The future USS Portland (LPD 27) made its way through the Panama Canal Jan. 9 for the first time in the ship’s history.
The 50-mile journey took the amphibious dock landing ship 11 hours to complete. The canal serves as passage between the Atlantic and Pacific oceans and saves ships the 8,000-mile journey around South America.
The Panama Canal is made up of 12 locks, six of which are used by transiting ships. The flood and drain system allows ships to be raised over mountainous terrain over 85 feet when crossing from one ocean to the other. Ships are assisted by locomotives called “mules” that hold the ship centered in the locks.
In order to commute safely through the passageway, Portland carefully adjusted speeds and utilized precise rudder control to maintain safe positioning in the canal and connecting lake. A diligent bridge watch team carefully and successfully navigated the ship through the narrow transit.
During the evolution, a brief reenlistment ceremony took place on Portland’s flight deck for Aviation Boatswain’s Mate Aircraft Handler 1st Class Petty Officer William C. Clark. The Panama Canal transit is an experience not many Sailors ever get the opportunity to see in their career, making the ability for Clark to raise his right hand in devotion to the U.S. Navy during this time that much more special.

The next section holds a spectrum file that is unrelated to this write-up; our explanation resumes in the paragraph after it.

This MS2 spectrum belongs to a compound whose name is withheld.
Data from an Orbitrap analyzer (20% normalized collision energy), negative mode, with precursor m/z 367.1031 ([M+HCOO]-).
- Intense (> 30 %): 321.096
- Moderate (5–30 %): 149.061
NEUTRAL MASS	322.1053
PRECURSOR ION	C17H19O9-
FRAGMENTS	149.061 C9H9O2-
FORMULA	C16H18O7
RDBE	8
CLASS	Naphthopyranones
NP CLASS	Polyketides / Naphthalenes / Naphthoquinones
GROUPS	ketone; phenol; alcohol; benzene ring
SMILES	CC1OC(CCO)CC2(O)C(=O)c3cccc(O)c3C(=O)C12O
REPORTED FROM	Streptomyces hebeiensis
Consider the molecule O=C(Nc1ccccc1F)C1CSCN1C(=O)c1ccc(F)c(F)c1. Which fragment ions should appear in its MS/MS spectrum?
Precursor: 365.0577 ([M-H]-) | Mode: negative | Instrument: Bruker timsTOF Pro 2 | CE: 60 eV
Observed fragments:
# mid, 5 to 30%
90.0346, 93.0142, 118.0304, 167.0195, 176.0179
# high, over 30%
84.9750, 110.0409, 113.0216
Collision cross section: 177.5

Portland is currently transiting to her future homeport in San Diego. The ship departed the Huntington Ingalls Industries (HII) Shipbuilding site in Pascagoula, Miss. Dec. 14, 2017.
Portland is the 11th San Antonio-class amphibious transport dock ship. She will be commissioned in April in her namesake city of Portland, Ore. and is the third ship to bear this name.